30. The Dangling Conversation
Apparently Paul Simon thoought this was his worst song? I must strongly beg to differ, and it's probably because it did not chart as well as he and Garfunkel had hoped, but it probably went over people's heads. It feels like a poem or a description of a painting, even though the theme is failed communication between a pair of lovers. The lyrics plus the melody make this song one I always love listening to.
29. Further to Fly
Another song from Rhythm of the Saints! As well as another one with African influence. That bass and percussion throughout makes the track as wel as these verses:
A recent loss of memory
A shadow in the family
The baby waves bye-bye
I'm trying, I'm flying
There may come a time
When I will lose you
Lose you as I lose my light
Days falling backward into velvet night
The open palm of desire
It wants everything
It wants soil as soft as summer
And the strength to push like spring
The song also has a great message of possibly losing a loved one and accepting that.
28. Fakin' It
I have always loved this one so much growing up. It's melody is fairly simple and while it is fairly catchy there are better ones in that department. Is it a play on 'fake it till you make it'? I also always looked forward to the spoken word piece in the middle: Good morning, Mr. Leitch. Have you had a busy day? I now realize that this was a guest appearance by singer Beverley Martyn.
Whenever I listend to Disc 1 of Paul Simon's Best Of compilation, this is one of the songs I would mst look forward to because it's so catchy.
Celia, you're breaking my heart
You're shaking my confidence daily
Oh, Cecilia, I'm down on my knees
What I like the most about these lyrics is that he calls her Celia in the first line and then Cecelia soon after that. I knew a Celia on this site that absolutely hated being called Cecelia so it makes me think of her as well. Is this song referring to a specific Cecilia? The "Cecilia" of the title is interpreted as being a capricious lover, causing both heartbreak and jubilation. However, another interpretation is that Cecilia might refer to St. Cecilia, patron saint of music in the Catholic tradition, and thus the song might refer to the frustration of fleeting inspiration in songwriting. St. Cecilia is mentioned in The Coast from earlier as well.
26. You Can Call Me Al
You Can Call Me Al is one of Paul Simon's more well-known songs, I think. As well as one of his catchiest! The brass sections are also standouts. Apparently the names in the song came from an incident at a party that Paul Simon went to with his then-wife Peggy Harper, where Paul was mitakenly referred to as "Al" and to Peggy as "Betty", inspiring Simon to write this. Apparently Chevy Chase is the one with Paul in the video. Who cares? Not me. Just listen to the song.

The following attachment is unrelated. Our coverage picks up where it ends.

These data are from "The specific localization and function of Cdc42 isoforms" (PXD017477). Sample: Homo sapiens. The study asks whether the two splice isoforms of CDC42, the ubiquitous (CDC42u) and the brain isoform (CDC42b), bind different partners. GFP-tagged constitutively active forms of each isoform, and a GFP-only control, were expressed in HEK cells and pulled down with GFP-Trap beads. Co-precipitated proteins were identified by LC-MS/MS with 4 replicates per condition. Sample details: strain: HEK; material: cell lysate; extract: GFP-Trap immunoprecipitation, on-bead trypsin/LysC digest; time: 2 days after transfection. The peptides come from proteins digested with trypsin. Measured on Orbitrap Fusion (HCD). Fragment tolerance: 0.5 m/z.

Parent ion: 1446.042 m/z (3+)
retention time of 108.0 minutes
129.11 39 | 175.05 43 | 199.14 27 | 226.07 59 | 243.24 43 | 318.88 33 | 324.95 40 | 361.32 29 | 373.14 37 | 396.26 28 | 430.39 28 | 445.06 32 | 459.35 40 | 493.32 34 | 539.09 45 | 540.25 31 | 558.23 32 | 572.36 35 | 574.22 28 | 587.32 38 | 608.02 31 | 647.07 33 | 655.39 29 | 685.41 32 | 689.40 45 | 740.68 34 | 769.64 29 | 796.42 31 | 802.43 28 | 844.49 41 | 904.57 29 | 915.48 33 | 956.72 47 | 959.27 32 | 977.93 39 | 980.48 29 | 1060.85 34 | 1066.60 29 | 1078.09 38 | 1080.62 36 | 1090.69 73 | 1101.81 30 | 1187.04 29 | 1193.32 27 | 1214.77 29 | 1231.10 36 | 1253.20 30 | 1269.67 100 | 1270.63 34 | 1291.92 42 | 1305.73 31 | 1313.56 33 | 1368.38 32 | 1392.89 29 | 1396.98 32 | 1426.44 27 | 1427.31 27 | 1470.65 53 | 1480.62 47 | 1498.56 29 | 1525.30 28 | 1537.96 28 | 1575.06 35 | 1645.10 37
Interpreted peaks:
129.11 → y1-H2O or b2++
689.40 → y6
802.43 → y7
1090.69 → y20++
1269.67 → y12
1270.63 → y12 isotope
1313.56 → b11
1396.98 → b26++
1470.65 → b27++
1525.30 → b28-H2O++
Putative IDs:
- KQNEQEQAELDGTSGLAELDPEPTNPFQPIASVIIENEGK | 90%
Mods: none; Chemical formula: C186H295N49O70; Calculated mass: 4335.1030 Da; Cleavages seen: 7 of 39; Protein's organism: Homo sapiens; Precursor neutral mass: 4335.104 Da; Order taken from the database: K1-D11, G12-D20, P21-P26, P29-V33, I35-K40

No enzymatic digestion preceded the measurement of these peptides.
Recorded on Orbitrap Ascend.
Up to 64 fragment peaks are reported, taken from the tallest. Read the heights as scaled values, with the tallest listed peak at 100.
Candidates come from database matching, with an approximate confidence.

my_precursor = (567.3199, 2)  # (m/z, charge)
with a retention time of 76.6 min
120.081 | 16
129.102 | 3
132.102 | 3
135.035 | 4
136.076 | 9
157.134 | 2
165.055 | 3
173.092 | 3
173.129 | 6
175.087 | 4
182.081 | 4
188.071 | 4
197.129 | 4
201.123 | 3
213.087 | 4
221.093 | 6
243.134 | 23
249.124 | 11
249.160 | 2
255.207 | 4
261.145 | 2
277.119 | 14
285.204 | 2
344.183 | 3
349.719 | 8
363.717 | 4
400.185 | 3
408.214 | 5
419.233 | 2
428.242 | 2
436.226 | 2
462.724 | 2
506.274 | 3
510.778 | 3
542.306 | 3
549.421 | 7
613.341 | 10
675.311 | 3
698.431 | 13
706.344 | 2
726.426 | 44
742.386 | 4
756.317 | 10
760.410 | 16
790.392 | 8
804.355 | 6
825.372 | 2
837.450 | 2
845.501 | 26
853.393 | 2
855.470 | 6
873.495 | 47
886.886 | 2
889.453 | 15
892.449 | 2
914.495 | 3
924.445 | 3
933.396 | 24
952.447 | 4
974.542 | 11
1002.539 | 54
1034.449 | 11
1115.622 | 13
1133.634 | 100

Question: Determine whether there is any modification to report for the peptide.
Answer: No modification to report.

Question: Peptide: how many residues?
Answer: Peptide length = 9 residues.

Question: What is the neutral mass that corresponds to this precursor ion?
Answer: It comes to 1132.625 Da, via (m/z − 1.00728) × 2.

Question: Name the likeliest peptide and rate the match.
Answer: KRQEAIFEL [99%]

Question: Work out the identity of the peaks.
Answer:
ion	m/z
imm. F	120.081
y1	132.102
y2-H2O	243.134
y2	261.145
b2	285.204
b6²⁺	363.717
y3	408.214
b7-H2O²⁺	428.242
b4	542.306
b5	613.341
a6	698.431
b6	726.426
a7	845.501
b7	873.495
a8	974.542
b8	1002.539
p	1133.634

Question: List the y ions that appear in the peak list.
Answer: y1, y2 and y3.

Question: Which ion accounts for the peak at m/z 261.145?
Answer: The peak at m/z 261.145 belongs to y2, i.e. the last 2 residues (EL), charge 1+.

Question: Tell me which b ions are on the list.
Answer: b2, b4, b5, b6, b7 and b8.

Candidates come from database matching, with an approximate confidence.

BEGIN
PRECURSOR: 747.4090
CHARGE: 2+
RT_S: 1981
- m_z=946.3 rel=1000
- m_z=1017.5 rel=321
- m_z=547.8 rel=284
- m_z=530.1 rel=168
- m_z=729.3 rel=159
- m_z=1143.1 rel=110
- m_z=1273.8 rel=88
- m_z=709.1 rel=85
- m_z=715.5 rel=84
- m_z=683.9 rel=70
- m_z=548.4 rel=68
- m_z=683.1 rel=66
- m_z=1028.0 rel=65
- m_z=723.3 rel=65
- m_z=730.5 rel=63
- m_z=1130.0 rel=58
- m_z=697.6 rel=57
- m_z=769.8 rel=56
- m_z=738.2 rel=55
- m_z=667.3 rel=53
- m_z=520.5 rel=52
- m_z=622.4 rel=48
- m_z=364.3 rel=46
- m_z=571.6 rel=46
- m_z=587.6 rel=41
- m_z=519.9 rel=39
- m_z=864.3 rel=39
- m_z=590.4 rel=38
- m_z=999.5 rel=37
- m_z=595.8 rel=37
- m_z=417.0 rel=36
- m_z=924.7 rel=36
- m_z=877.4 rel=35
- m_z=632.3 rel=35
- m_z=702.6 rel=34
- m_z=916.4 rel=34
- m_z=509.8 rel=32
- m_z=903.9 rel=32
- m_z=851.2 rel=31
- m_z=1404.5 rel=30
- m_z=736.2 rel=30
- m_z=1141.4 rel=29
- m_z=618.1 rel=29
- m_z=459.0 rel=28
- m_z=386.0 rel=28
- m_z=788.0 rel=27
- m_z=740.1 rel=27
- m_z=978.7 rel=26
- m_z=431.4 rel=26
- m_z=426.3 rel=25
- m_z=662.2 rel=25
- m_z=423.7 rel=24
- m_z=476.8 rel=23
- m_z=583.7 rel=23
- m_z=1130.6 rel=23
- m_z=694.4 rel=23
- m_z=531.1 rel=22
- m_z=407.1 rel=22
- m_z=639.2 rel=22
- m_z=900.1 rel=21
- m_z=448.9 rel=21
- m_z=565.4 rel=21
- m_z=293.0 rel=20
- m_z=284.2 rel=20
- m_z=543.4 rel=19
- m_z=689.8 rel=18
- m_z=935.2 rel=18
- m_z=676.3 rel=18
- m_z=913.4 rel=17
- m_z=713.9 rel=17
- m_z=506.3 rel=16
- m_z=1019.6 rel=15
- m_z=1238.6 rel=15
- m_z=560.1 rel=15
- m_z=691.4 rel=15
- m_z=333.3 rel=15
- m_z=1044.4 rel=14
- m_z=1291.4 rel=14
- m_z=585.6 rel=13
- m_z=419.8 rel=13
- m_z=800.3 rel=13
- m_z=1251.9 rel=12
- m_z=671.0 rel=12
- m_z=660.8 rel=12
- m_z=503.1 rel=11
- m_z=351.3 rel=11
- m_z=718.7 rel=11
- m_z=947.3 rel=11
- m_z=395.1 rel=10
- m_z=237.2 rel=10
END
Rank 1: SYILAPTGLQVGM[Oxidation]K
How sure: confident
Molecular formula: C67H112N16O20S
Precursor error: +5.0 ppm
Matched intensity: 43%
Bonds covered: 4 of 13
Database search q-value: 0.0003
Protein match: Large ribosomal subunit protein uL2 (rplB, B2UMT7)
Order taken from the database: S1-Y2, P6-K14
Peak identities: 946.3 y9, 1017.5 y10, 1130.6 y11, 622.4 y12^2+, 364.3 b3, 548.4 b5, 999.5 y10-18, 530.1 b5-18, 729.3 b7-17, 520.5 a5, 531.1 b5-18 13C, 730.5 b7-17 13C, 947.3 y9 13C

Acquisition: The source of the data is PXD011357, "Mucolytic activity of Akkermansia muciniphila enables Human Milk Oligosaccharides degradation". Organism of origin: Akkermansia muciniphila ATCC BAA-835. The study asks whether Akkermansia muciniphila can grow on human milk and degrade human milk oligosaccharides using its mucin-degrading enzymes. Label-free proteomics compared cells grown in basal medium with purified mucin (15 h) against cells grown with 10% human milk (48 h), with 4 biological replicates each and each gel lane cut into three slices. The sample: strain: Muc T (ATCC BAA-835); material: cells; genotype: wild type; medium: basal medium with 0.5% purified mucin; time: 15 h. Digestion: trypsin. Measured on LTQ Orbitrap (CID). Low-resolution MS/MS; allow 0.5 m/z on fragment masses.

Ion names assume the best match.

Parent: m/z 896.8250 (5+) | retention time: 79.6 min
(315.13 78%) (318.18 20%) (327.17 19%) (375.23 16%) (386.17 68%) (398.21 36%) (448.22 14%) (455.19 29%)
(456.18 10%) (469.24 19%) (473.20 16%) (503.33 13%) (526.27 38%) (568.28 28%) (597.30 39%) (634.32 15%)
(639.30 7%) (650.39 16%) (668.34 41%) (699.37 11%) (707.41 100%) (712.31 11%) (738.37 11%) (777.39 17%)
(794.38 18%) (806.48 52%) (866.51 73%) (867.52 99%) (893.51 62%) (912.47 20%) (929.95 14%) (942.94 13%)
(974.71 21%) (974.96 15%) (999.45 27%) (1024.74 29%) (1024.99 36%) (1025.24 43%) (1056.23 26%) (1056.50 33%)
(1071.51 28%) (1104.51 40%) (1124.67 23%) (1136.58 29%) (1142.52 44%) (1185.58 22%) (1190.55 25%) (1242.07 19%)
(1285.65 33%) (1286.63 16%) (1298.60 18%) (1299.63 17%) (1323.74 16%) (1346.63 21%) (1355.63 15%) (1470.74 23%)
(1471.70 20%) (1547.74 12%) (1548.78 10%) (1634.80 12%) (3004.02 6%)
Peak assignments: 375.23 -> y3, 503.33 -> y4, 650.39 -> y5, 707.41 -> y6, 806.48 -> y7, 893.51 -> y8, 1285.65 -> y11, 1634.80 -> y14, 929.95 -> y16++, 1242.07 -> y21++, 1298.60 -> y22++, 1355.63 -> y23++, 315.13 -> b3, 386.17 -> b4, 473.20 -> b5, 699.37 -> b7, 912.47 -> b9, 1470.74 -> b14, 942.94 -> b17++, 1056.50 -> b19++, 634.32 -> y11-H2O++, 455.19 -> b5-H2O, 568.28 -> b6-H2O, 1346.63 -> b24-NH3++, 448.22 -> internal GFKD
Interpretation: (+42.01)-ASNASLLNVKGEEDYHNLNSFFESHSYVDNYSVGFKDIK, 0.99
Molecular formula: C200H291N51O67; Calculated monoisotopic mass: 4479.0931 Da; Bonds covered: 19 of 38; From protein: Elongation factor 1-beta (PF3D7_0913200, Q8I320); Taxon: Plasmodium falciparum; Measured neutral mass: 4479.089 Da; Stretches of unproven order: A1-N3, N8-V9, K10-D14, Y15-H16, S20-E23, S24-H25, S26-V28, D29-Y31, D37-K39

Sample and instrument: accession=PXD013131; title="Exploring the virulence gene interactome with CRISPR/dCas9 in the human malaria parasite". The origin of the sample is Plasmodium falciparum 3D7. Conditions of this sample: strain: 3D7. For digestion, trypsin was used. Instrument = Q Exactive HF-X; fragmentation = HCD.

25. Bye Bye Love
Bye Bye Love is another one I always looked forward to when I was a kid listening to the Best pf Simon and Garfunkel CD, because it reminded me of the "Say hello to fun, say hello to Frankenmuth" commercials even though this song's content is pretty much the opposite. It was originally recorded by the Everly Brothers as a country song before Simon and Garfunkel recorded this version for their Bridge Over Troubled Water album. The crowd's clapping make me think of it as a happy song despite the lyrics.
I considered using another video with Central Park concert footage, but since I know Paul Simon's version the best and it's faster paced, I'll make an exception this time. Paul later recorded it for his There Goes Rhymin' Simon album, and I prefer his version.
It starts of with this amazing lyric: When I think back on all the crap I learned in high school, it's a wonder I can think at all....
Can't we all relate?
That lyric as well as the jazzy riffs and piano especially are the standouts from this song for me.
23. The Only Living Boy in New York
Another song about New York! Andy will probably love this one too since it's about New York. This one was written by Paul to express his heartbreak about Garfunkel leaving to take up acting. I love the ethereal, mysterious feel (particularly at the end) and the melancholy vibe throughout.
22. The Obvious Child
Yet another song from the Rhythm of the Saints with African influence, and we're not even done with it yet! In this case it might be more accurate to say the influence is South American since The Obvious Child opens with a Brazillian drum. Aside from the opening, I really love these reminiscing lyrics; it's another song of Paul's about the passage of time:
Sonny sits by his window and thinks to himself
How it's strange that some rooms are like cages
Sonny's yearbook from high school
Is down on the shelf
And he idly thumbs through the pages
Some have died
Some have fled from themselves
Or struggled from here to get there
Sonny wanders beyond his interior walls
Runs his hands through his thinning brown hair
Hope people don't deny the obvious and love his song too.
21. A Hazy Shade of Winter
A Hazy Shade of Winter is a song that I would often skip to as a kid when listening to them, because it's so incredibly catchy. That guitar work is amazing. It also led to the Bangles' great cover. I think it might be one of their more overlooked songs, but I loved from the first time I heard it and still do today.
30. The Dangling Conversation -
29. Further to Fly -
28. Fakin' It -
27. Cecilia -
26. You Can Call Me Al -
25. Bye Bye Love -
24. Kodachrome -
23. The Only Living Boy in New York -
22. The Obvious Child -
21. A Hazy Shade of Winter -